The barrier abnormality, a loss-of-function mutation in the gene encoding filaggrin (FLG), which is linked to the incidence of atopic dermatitis (AD), is a recently discovered but important factor in the pathogenesis of AD. To investigate this issue in greater detail, mice that have a genetic defect (FLG) in barrier function will provide a model of AD closer to the human disease. Flaky tail (Flgft) mice, essentially deficient in filaggrin, recently have been introduced to investigate the role of filaggrin on AD. These mice showed eczematous skin lesion in the steady state in line with increased of total IgE and Th17 expression in the skin. There is also an altered skin barrier function as a key element of AD either outside-to-inside barrier function or vice versa in Flgft mice. Moreover, like human AD, these mice showed enhanced percutaneous allergen priming or response to cutaneous stimulants. Application of mite allergen in Flgft mice, even without prior barrier disruption, remarkably enhanced both the clinical manifestations and the laboratory findings that correspond to indicators of human AD. These features of Flgft mice allow us to investigate further the role of filaggrin in AD, and the knowledge obtained using these mice will be quite useful to develop a new therapeutic target for AD.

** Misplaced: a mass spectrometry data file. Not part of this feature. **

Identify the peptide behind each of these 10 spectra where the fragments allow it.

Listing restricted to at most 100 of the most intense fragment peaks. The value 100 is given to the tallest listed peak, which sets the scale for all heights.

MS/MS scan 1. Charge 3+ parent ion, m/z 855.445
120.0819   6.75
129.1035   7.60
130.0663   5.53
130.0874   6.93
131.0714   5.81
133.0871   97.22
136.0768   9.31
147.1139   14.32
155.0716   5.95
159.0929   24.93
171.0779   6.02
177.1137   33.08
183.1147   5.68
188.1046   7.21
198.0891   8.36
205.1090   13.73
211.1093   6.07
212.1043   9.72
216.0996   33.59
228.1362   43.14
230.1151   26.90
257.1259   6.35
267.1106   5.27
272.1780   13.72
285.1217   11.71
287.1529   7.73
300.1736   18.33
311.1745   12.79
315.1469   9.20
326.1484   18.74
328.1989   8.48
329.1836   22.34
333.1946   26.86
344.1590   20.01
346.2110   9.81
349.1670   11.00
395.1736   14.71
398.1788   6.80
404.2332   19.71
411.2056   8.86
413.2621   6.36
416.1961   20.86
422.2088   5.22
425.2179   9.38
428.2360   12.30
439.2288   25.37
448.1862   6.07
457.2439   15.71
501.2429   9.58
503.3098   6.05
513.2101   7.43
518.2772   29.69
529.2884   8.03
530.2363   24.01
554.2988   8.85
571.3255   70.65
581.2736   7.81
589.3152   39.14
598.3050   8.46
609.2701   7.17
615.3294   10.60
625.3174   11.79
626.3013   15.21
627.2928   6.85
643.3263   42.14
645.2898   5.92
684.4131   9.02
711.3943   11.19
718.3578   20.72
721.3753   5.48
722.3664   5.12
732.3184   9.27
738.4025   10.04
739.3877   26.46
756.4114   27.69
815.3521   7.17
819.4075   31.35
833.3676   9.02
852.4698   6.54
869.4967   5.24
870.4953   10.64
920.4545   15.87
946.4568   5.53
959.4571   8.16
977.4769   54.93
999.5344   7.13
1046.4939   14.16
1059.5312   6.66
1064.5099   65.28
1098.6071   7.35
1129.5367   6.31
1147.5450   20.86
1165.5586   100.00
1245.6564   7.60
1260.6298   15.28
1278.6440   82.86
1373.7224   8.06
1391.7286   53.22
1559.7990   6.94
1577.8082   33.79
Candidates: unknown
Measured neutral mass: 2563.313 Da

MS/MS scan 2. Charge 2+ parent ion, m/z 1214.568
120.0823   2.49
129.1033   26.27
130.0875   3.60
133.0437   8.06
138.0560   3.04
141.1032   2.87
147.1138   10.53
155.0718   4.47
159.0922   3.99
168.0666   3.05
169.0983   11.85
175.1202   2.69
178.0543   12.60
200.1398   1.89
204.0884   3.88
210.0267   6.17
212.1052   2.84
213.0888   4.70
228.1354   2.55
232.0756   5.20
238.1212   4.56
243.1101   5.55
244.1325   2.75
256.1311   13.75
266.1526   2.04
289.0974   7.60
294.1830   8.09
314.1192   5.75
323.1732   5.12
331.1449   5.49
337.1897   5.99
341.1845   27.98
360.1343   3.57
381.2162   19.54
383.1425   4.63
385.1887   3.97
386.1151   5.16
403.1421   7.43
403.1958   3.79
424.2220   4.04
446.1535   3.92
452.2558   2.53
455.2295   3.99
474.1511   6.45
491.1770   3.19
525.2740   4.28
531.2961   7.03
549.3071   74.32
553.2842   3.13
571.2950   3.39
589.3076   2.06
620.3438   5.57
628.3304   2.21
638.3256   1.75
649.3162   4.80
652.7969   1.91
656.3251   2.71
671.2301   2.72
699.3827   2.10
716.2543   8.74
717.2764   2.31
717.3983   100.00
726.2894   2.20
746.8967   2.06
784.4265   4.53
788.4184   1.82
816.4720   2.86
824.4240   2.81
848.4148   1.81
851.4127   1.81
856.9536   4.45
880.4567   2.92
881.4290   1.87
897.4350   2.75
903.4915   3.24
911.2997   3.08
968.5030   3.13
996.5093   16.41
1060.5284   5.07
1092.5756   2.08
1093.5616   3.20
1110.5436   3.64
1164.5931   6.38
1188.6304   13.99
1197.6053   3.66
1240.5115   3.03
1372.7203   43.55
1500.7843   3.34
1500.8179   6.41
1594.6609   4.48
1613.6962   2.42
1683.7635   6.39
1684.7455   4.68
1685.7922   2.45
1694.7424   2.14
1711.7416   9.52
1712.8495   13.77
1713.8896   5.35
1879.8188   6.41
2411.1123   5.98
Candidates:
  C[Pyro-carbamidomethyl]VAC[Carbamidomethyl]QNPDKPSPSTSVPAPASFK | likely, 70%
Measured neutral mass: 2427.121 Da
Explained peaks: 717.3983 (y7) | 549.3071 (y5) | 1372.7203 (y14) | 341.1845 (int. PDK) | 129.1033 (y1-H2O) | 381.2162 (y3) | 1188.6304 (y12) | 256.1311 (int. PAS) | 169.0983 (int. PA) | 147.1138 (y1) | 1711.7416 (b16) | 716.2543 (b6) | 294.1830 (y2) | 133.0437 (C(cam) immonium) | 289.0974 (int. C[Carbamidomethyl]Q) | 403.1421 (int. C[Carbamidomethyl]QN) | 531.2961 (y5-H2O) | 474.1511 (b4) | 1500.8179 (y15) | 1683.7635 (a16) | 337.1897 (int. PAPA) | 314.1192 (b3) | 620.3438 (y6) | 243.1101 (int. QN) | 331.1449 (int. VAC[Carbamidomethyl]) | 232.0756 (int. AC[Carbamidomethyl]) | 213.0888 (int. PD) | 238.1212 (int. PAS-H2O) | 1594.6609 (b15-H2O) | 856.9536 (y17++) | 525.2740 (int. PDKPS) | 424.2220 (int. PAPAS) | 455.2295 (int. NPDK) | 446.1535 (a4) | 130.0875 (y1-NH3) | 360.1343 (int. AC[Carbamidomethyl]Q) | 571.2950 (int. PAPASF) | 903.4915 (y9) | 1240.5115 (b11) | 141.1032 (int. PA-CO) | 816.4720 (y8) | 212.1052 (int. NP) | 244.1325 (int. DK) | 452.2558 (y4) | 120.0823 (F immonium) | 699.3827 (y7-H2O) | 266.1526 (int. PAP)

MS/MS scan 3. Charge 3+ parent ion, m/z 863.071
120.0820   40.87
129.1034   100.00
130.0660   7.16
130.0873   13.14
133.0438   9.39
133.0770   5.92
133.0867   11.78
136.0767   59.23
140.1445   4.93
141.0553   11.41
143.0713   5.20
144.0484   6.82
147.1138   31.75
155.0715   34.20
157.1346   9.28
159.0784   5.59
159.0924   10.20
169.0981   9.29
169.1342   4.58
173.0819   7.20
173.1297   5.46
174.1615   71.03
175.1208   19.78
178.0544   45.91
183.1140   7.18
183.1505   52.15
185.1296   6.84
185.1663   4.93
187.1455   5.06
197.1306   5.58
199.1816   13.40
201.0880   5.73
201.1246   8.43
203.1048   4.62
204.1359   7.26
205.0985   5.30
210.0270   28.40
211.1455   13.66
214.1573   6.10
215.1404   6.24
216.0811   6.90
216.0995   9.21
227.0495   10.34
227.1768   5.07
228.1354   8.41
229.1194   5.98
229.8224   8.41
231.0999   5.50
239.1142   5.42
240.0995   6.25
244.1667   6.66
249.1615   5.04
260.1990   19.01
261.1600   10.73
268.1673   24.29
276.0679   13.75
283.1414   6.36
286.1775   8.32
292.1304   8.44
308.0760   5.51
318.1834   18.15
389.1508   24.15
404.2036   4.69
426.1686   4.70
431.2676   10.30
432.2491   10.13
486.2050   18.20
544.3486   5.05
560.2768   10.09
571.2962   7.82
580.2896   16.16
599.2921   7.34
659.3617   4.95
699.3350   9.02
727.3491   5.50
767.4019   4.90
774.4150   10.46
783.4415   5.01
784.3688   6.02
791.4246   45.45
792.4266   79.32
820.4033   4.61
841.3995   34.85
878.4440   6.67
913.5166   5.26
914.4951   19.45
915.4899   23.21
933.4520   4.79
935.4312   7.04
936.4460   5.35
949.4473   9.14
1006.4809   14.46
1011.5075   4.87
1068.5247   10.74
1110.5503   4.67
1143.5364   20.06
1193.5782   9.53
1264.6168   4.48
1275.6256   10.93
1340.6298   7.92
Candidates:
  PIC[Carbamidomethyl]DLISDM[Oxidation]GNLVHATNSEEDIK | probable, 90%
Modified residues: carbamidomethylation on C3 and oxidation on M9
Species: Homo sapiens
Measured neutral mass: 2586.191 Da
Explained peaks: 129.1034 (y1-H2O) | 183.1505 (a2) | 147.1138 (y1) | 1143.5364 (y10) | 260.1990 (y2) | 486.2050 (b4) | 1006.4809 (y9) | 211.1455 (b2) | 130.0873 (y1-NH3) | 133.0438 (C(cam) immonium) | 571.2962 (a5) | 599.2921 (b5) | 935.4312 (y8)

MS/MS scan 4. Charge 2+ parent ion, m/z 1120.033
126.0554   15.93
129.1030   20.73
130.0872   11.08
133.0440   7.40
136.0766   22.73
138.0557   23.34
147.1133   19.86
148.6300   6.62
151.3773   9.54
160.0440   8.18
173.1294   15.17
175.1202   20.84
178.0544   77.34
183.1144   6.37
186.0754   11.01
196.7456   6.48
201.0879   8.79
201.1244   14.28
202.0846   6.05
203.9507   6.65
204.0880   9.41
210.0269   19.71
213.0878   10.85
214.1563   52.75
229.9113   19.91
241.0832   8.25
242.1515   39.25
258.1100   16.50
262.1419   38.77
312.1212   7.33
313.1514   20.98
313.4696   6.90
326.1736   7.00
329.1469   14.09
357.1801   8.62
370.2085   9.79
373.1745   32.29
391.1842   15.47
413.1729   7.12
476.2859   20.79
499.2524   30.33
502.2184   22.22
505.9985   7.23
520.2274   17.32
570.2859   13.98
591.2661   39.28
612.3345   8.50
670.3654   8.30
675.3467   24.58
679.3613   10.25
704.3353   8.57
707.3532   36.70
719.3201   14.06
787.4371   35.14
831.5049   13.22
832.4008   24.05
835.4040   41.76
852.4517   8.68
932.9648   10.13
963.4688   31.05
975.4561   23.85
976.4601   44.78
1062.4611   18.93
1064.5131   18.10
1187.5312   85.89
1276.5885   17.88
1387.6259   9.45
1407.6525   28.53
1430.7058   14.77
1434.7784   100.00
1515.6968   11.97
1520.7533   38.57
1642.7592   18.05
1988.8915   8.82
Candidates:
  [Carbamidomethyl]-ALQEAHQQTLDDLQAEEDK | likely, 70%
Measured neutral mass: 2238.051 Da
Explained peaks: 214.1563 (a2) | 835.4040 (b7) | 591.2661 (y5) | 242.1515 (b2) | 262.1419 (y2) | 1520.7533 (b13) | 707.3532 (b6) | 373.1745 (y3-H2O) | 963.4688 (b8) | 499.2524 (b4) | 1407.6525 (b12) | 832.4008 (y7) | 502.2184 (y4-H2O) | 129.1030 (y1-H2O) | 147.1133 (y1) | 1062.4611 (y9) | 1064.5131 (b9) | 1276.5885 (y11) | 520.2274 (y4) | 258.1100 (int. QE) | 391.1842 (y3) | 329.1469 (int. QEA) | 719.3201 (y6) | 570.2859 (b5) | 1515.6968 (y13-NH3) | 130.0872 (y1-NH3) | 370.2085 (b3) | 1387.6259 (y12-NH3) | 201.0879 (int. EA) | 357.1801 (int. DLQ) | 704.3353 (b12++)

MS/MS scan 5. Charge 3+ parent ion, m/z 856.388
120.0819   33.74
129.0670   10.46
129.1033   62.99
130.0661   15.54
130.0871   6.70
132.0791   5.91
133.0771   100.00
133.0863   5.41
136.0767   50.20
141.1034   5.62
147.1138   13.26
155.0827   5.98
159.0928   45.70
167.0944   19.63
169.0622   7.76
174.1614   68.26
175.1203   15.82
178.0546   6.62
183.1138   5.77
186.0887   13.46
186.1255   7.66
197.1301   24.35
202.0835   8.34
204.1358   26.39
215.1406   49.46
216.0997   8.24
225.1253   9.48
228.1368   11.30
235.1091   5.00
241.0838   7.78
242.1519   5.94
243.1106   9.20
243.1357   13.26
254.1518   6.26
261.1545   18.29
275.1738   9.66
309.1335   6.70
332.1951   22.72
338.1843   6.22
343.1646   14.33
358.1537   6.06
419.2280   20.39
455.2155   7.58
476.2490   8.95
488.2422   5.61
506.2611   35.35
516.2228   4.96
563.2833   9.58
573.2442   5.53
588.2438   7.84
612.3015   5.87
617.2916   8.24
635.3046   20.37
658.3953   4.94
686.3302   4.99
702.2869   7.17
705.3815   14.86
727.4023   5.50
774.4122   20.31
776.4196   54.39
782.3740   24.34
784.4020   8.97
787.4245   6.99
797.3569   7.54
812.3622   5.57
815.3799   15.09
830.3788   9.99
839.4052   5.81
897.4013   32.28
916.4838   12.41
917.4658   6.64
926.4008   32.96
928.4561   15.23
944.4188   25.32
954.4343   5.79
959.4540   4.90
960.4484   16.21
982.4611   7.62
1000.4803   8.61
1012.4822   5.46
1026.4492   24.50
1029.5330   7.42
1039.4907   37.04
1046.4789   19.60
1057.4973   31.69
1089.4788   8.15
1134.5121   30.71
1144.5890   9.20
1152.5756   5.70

Keywords: Atopic dermatitis, filaggrin, flaky tail mice, skin barrier, deficient in filaggrin, cutaneous antigen, animal models, mesechymalstem cell, FLG mutations, eczematous skin lesion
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